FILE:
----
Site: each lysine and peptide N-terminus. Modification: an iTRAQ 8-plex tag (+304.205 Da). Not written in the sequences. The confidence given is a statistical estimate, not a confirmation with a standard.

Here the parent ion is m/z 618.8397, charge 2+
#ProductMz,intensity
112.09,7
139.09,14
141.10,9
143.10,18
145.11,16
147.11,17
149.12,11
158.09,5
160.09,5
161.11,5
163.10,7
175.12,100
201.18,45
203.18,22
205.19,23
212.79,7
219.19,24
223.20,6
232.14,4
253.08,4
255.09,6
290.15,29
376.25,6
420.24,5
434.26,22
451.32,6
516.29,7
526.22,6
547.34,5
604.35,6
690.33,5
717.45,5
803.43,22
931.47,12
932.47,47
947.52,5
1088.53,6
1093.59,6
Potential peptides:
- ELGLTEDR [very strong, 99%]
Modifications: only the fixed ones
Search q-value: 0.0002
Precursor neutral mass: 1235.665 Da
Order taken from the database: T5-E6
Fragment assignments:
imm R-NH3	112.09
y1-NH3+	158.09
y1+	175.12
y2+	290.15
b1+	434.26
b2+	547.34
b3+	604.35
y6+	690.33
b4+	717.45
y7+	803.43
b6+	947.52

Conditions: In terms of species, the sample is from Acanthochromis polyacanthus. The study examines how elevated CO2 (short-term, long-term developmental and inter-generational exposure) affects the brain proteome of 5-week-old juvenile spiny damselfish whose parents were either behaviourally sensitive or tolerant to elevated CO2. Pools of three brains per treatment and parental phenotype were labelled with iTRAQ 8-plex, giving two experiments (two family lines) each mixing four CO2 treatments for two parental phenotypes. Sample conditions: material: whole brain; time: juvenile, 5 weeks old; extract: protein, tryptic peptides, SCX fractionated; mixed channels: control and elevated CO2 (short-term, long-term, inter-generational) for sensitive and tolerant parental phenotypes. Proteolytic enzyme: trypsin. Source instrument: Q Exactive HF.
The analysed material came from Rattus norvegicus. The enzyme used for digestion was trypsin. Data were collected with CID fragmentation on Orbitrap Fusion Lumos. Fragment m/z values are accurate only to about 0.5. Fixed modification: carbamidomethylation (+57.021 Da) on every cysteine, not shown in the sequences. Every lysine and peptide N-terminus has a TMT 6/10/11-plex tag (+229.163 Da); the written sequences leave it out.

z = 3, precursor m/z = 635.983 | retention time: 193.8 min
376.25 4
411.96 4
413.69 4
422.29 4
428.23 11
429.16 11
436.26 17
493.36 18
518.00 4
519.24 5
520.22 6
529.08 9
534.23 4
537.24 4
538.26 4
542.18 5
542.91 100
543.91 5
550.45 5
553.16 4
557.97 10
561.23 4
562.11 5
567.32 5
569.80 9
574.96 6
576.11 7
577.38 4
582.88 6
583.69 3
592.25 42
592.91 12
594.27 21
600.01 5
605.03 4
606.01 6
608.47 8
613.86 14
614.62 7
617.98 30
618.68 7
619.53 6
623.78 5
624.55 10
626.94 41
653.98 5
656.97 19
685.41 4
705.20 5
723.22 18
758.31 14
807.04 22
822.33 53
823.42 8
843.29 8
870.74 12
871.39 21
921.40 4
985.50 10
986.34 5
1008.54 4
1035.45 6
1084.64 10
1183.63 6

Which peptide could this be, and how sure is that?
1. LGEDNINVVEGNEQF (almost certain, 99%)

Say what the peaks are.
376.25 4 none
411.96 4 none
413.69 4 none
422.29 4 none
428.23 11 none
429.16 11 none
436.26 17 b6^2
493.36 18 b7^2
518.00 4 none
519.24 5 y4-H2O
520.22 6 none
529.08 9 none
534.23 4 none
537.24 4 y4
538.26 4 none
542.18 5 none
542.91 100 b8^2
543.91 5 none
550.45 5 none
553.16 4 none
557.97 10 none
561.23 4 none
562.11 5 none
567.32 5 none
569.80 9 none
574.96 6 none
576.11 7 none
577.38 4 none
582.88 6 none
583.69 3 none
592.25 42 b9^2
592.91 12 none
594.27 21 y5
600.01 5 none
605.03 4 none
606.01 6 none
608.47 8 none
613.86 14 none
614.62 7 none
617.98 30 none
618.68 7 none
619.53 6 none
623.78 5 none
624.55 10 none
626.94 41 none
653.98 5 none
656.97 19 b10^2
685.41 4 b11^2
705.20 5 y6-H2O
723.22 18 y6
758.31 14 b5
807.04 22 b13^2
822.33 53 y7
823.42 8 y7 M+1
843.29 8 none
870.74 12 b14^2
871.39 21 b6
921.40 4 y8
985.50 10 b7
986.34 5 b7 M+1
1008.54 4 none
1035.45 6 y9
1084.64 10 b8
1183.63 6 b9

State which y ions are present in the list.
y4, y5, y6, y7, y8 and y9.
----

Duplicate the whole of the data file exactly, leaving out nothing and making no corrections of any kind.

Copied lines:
Site: each lysine and peptide N-terminus. Modification: an iTRAQ 8-plex tag (+304.205 Da). Not written in the sequences. The confidence given is a statistical estimate, not a confirmation with a standard.

Here the parent ion is m/z 618.8397, charge 2+
#ProductMz,intensity
112.09,7
139.09,14
141.10,9
143.10,18
145.11,16
147.11,17
149.12,11
158.09,5
160.09,5
161.11,5
163.10,7
175.12,100
201.18,45
203.18,22
205.19,23
212.79,7
219.19,24
223.20,6
232.14,4
253.08,4
255.09,6
290.15,29
376.25,6
420.24,5
434.26,22
451.32,6
516.29,7
526.22,6
547.34,5
604.35,6
690.33,5
717.45,5
803.43,22
931.47,12
932.47,47
947.52,5
1088.53,6
1093.59,6
Potential peptides:
- ELGLTEDR [very strong, 99%]
Modifications: only the fixed ones
Search q-value: 0.0002
Precursor neutral mass: 1235.665 Da
Order taken from the database: T5-E6
Fragment assignments:
imm R-NH3	112.09
y1-NH3+	158.09
y1+	175.12
y2+	290.15
b1+	434.26
b2+	547.34
b3+	604.35
y6+	690.33
b4+	717.45
y7+	803.43
b6+	947.52

Conditions: In terms of species, the sample is from Acanthochromis polyacanthus. The study examines how elevated CO2 (short-term, long-term developmental and inter-generational exposure) affects the brain proteome of 5-week-old juvenile spiny damselfish whose parents were either behaviourally sensitive or tolerant to elevated CO2. Pools of three brains per treatment and parental phenotype were labelled with iTRAQ 8-plex, giving two experiments (two family lines) each mixing four CO2 treatments for two parental phenotypes. Sample conditions: material: whole brain; time: juvenile, 5 weeks old; extract: protein, tryptic peptides, SCX fractionated; mixed channels: control and elevated CO2 (short-term, long-term, inter-generational) for sensitive and tolerant parental phenotypes. Proteolytic enzyme: trypsin. Source instrument: Q Exactive HF.
The analysed material came from Rattus norvegicus. The enzyme used for digestion was trypsin. Data were collected with CID fragmentation on Orbitrap Fusion Lumos. Fragment m/z values are accurate only to about 0.5. Fixed modification: carbamidomethylation (+57.021 Da) on every cysteine, not shown in the sequences. Every lysine and peptide N-terminus has a TMT 6/10/11-plex tag (+229.163 Da); the written sequences leave it out.

z = 3, precursor m/z = 635.983 | retention time: 193.8 min
376.25 4
411.96 4
413.69 4
422.29 4
428.23 11
429.16 11
436.26 17
493.36 18
518.00 4
519.24 5
520.22 6
529.08 9
534.23 4
537.24 4
538.26 4
542.18 5
542.91 100
543.91 5
550.45 5
553.16 4
557.97 10
561.23 4
562.11 5
567.32 5
569.80 9
574.96 6
576.11 7
577.38 4
582.88 6
583.69 3
592.25 42
592.91 12
594.27 21
600.01 5
605.03 4
606.01 6
608.47 8
613.86 14
614.62 7
617.98 30
618.68 7
619.53 6
623.78 5
624.55 10
626.94 41
653.98 5
656.97 19
685.41 4
705.20 5
723.22 18
758.31 14
807.04 22
822.33 53
823.42 8
843.29 8
870.74 12
871.39 21
921.40 4
985.50 10
986.34 5
1008.54 4
1035.45 6
1084.64 10
1183.63 6

Which peptide could this be, and how sure is that?
1. LGEDNINVVEGNEQF (almost certain, 99%)

Say what the peaks are.
376.25 4 none
411.96 4 none
413.69 4 none
422.29 4 none
428.23 11 none
429.16 11 none
436.26 17 b6^2
493.36 18 b7^2
518.00 4 none
519.24 5 y4-H2O
520.22 6 none
529.08 9 none
534.23 4 none
537.24 4 y4
538.26 4 none
542.18 5 none
542.91 100 b8^2
543.91 5 none
550.45 5 none
553.16 4 none
557.97 10 none
561.23 4 none
562.11 5 none
567.32 5 none
569.80 9 none
574.96 6 none
576.11 7 none
577.38 4 none
582.88 6 none
583.69 3 none
592.25 42 b9^2
592.91 12 none
594.27 21 y5
600.01 5 none
605.03 4 none
606.01 6 none
608.47 8 none
613.86 14 none
614.62 7 none
617.98 30 none
618.68 7 none
619.53 6 none
623.78 5 none
624.55 10 none
626.94 41 none
653.98 5 none
656.97 19 b10^2
685.41 4 b11^2
705.20 5 y6-H2O
723.22 18 y6
758.31 14 b5
807.04 22 b13^2
822.33 53 y7
823.42 8 y7 M+1
843.29 8 none
870.74 12 b14^2
871.39 21 b6
921.40 4 y8
985.50 10 b7
986.34 5 b7 M+1
1008.54 4 none
1035.45 6 y9
1084.64 10 b8
1183.63 6 b9

State which y ions are present in the list.
y4, y5, y6, y7, y8 and y9.